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What we've learned from COVID-19

Coronaviruses and colored dots on a black background. Illustration.

Dec. 21, 2020—The COVID-19 pandemic has upended our normal routines in a lot of ways. While many of us have experienced hardships and loss, there may also be some good things we've gained during this time. What new habits or insights can you take with you as you move forward?

Here are a few things you might want to keep in or out of your life now.

OUT: Handshakes. They turned out to be a great way to say "hello" to germs. If you've gotten used to the wave, bow or virtual high-five, keep that new greeting going.

IN: Handwashing. Washing your hands well and often is one of the best ways to avoid spreading the coronavirus—and other germs. Make those 20-second scrubs with soap and water a permanent part of your life.

OUT: Going to work or school sick. Many of us—kids included—have done our part to slow the spread of the coronavirus by staying home. That's a good lesson to take back with us into the world. Whenever there's a chance you're sick, you can help everyone by keeping your germs at home.

IN: Face masks. Chances are you now have a cloth face mask on hand. Hang on to that. Anytime you're sick, you can use your face mask to help cover your coughs and protect the people around you.

OUT: Last-minute grocery runs. Has it been nice not visiting the grocery store quite so often? Even if you don't plan meals in advance, keeping a well-stocked pantry can make it easier to whip up dinner without an extra trip to the store.

IN: Cooking from scratch. Did you dust off some healthy cooking skills while restaurants were closed? When you prepare your own food, you can make your meals as nutritious, fresh and flavorful as you want. That's definitely worth hanging on to.

OUT: Information overload. During the pandemic, there has been no shortage of news to consume. And sometimes misinformation has spread as fast as the virus. That might have fed into your anxiety about the situation. If you learned how to find trustworthy news sources and set some healthy media limits for yourself, those are skills that can serve you well going forward.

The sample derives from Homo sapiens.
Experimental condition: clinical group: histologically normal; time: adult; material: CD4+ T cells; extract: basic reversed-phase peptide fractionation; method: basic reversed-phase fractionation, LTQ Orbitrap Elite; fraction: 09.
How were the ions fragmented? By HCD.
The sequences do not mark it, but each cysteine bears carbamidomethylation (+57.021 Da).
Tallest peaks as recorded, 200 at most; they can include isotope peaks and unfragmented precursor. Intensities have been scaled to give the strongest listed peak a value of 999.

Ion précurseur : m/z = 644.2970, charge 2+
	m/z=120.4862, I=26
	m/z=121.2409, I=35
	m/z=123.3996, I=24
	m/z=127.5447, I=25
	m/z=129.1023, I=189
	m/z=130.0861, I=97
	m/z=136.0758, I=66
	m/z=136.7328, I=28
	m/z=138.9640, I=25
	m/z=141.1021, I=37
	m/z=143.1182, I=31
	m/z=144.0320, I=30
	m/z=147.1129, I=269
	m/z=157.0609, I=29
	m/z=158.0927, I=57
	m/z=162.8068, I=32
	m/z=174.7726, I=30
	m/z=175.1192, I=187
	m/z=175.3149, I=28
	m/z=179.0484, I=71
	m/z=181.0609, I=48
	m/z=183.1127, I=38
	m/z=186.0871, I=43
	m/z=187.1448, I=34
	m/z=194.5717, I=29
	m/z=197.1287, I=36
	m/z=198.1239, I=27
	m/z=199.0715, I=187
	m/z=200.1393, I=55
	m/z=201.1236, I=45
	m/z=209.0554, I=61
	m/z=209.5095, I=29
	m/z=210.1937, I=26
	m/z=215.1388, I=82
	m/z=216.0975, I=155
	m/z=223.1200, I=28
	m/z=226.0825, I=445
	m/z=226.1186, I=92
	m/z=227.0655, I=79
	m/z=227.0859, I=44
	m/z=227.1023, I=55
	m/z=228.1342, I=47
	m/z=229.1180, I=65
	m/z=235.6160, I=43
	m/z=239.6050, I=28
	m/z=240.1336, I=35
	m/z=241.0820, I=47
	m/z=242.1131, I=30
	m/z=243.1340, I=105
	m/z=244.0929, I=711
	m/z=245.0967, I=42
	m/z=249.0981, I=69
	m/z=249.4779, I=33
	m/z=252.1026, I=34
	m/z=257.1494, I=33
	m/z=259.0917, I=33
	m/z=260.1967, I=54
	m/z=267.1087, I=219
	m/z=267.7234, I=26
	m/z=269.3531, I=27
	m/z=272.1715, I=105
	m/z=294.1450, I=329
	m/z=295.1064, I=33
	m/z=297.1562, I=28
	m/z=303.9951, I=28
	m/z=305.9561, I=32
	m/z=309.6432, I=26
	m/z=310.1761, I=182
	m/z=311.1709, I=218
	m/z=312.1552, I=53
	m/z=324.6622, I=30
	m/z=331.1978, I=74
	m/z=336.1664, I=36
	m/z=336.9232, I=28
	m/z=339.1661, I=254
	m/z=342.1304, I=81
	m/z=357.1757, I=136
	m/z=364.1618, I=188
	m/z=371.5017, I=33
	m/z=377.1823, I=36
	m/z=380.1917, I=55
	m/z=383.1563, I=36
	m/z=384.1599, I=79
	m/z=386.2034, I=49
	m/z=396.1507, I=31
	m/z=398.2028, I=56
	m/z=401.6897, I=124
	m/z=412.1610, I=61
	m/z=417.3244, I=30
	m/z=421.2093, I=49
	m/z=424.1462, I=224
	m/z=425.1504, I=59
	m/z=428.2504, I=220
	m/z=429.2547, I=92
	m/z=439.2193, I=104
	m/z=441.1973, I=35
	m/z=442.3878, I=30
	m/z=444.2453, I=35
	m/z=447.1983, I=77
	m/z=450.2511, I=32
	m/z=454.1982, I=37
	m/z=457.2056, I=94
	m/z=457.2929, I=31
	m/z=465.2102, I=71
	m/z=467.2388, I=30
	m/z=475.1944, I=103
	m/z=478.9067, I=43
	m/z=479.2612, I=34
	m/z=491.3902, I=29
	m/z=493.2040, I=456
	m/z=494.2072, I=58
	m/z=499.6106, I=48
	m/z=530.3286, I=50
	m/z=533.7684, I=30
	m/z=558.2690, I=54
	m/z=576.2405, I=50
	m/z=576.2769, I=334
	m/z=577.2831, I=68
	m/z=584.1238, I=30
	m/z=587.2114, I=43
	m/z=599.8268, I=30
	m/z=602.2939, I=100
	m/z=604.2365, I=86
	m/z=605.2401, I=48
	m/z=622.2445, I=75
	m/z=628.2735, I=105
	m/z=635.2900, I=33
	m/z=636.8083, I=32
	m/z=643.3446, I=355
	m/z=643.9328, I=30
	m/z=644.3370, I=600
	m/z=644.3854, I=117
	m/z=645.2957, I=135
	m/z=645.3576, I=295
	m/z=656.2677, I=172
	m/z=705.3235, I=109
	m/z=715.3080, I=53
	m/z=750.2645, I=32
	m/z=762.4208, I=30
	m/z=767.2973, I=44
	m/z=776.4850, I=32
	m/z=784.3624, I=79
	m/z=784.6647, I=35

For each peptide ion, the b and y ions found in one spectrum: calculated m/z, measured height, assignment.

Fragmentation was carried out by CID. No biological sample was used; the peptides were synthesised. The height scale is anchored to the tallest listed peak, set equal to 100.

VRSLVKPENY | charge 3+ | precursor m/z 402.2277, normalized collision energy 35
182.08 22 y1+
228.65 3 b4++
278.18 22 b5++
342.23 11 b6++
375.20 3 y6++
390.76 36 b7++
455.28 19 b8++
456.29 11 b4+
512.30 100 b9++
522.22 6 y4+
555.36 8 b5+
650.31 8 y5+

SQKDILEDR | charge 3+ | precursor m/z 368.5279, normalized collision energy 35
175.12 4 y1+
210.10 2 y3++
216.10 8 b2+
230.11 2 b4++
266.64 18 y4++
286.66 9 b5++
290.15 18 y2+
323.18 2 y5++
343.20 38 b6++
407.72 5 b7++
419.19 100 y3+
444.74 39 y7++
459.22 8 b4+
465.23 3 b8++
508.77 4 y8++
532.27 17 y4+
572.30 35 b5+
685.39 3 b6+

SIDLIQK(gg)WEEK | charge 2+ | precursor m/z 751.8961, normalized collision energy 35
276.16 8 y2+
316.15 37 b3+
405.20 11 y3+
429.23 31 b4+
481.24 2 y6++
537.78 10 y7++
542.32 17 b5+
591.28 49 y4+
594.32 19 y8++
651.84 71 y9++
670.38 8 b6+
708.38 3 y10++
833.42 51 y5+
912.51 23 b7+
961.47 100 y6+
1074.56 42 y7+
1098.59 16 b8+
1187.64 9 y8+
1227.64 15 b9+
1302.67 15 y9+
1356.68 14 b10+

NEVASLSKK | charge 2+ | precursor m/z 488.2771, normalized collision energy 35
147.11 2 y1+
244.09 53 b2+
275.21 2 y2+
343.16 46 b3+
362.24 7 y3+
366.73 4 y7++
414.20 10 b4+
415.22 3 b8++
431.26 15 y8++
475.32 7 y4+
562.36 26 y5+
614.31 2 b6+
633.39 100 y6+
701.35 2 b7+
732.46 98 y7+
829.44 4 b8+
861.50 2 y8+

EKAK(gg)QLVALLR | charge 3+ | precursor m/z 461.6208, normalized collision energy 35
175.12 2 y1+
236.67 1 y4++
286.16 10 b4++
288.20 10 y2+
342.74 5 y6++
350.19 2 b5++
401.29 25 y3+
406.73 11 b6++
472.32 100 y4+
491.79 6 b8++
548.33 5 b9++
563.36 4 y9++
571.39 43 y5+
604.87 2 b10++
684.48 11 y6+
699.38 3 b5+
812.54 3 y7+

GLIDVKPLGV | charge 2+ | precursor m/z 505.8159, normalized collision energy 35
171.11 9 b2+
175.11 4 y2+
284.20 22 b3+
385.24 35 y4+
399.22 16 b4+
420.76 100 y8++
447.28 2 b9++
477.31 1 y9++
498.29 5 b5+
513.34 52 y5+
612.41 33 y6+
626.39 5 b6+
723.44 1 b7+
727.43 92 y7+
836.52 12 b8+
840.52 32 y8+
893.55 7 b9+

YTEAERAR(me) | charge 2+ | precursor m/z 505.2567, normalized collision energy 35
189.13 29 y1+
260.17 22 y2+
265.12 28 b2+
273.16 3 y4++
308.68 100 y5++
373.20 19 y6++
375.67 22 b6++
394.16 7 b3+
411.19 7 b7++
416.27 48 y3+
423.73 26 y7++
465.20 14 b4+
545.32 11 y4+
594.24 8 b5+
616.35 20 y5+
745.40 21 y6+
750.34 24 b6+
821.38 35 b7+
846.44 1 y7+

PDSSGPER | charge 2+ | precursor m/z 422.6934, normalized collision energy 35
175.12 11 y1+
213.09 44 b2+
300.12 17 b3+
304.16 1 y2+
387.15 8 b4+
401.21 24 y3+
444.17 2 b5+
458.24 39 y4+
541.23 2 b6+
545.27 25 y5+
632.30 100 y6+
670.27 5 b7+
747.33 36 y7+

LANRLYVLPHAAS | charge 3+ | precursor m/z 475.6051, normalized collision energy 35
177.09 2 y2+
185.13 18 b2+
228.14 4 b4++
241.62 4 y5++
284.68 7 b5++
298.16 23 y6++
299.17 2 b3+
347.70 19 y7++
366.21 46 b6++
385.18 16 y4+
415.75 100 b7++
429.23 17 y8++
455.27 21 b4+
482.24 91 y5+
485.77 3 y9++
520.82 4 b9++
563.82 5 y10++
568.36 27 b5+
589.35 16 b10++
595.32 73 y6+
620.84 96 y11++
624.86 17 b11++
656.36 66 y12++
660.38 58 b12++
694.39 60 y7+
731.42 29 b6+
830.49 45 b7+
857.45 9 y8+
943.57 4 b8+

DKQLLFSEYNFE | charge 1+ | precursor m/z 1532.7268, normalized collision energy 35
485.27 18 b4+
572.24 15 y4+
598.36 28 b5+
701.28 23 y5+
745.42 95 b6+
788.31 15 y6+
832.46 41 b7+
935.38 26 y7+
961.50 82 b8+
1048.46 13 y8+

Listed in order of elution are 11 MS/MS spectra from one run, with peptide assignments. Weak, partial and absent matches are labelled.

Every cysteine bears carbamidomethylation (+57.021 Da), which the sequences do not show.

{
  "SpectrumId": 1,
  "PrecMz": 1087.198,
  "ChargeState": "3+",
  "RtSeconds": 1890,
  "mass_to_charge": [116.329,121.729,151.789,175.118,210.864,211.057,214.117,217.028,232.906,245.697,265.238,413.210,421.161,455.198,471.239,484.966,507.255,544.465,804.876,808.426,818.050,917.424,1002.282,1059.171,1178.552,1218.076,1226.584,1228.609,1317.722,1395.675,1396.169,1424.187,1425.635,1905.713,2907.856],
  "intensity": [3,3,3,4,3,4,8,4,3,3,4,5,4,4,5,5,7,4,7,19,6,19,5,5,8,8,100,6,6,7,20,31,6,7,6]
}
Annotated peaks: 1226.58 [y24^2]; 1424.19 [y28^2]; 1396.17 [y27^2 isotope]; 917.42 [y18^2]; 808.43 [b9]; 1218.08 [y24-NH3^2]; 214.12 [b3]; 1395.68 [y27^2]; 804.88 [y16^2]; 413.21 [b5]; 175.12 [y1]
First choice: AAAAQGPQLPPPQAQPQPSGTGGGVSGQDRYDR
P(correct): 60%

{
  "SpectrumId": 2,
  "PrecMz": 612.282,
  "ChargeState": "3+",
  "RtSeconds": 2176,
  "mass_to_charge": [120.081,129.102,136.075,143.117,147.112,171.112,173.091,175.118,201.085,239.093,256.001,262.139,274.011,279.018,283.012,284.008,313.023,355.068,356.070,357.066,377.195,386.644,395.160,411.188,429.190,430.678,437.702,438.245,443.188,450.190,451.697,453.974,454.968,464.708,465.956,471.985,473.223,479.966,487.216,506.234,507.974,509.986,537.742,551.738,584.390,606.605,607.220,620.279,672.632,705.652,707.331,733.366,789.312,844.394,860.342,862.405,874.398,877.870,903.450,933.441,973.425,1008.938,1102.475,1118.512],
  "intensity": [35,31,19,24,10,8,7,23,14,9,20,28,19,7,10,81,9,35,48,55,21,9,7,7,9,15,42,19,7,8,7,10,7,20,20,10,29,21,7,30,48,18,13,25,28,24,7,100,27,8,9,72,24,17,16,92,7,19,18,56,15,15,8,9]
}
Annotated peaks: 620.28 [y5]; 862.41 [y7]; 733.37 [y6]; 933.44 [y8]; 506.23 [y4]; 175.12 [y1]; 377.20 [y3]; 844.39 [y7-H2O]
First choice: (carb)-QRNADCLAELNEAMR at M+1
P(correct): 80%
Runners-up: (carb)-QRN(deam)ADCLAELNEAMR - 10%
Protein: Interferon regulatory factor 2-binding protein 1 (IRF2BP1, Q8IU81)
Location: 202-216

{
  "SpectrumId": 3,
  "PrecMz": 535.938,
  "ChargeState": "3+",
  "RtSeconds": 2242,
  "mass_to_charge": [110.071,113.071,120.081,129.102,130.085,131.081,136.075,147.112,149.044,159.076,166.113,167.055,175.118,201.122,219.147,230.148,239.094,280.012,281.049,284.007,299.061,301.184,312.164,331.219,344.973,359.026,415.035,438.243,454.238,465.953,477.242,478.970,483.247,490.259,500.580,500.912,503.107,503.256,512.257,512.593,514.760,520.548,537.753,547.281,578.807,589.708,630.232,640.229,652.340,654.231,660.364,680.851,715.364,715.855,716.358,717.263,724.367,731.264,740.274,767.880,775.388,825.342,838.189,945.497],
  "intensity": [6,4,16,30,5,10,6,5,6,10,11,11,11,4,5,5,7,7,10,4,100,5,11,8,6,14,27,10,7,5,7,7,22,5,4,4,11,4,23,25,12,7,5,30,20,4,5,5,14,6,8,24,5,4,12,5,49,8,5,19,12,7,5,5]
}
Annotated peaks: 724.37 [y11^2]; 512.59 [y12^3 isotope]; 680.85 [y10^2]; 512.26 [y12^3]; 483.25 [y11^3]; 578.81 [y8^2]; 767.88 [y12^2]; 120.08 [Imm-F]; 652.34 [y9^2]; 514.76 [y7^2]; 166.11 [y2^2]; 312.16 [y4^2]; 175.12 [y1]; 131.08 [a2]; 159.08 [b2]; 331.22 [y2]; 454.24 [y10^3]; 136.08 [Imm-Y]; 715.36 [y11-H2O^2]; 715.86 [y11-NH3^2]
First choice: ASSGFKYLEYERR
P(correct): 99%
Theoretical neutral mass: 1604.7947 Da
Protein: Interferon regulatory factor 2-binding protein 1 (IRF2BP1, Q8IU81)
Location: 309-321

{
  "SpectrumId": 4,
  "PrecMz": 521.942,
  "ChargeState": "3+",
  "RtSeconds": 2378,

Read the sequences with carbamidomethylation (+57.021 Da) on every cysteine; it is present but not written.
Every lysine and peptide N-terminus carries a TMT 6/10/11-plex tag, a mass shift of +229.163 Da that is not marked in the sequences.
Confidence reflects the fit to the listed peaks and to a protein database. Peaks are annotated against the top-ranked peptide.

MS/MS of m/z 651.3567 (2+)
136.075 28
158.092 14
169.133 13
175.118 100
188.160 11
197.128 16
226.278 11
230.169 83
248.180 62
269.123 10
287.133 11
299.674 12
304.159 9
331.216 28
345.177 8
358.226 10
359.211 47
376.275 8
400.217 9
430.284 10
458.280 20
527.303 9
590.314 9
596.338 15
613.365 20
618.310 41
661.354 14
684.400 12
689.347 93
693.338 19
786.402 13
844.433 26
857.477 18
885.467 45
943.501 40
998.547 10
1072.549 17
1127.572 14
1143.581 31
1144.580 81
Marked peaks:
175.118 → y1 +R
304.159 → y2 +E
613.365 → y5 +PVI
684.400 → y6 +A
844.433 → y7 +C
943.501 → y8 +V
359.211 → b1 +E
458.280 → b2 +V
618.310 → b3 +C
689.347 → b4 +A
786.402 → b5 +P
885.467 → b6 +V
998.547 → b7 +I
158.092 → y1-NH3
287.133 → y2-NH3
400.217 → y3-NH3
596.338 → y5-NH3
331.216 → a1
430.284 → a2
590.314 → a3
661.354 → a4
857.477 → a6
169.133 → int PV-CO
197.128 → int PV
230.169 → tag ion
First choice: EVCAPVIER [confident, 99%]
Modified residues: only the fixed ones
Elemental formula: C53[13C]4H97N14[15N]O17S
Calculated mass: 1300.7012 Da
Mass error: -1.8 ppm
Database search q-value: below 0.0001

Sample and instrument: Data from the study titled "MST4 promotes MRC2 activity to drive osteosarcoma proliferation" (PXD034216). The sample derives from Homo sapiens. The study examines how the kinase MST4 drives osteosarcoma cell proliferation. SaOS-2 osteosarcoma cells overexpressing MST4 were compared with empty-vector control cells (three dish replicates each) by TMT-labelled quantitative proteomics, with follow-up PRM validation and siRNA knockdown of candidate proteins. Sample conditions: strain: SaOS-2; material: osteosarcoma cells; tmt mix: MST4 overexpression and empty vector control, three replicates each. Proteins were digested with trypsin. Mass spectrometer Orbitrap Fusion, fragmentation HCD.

IN: Telemedicine. Virtual visits with a doctor turned out to be a great way to bypass a waiting room full of contagious people. They can also be a convenient option when you need after-hours care, counseling or help for minor illnesses.

OUT: Smoking. If this pandemic inspired you to quit smoking to protect your lungs, that's a huge win that can serve up lifelong benefits for your health. Keep tobacco out of your life for good!

IN: Planning ahead for emergencies. It pays to be prepared to shelter in place during situations like pandemics, natural disasters or power outages. If possible, choose a room in your home that can be used to separate sick household members from those who are healthy. Create an emergency contact list. And gather long-lasting supplies you'll need in case of an emergency.

OUT: Loneliness. Isolation can breed depression and anxiety. And pandemics aren't the only time we experience that. Make it a priority to stay in touch with others. Those ties are an important part of good mental health. If you started regular phone or video chats with distant loved ones, keep up the habit. And if you know someone who lives alone, make a point of checking in often.

IN: Being kind to others. We found some pretty creative ways to look out for each other, even while staying apart. Doing good things for other people can give meaning and purpose to your life. If you dropped off groceries, picked up a prescription or left a kind note during the crisis, you made a difference. Keep looking for ways to spread that kindness.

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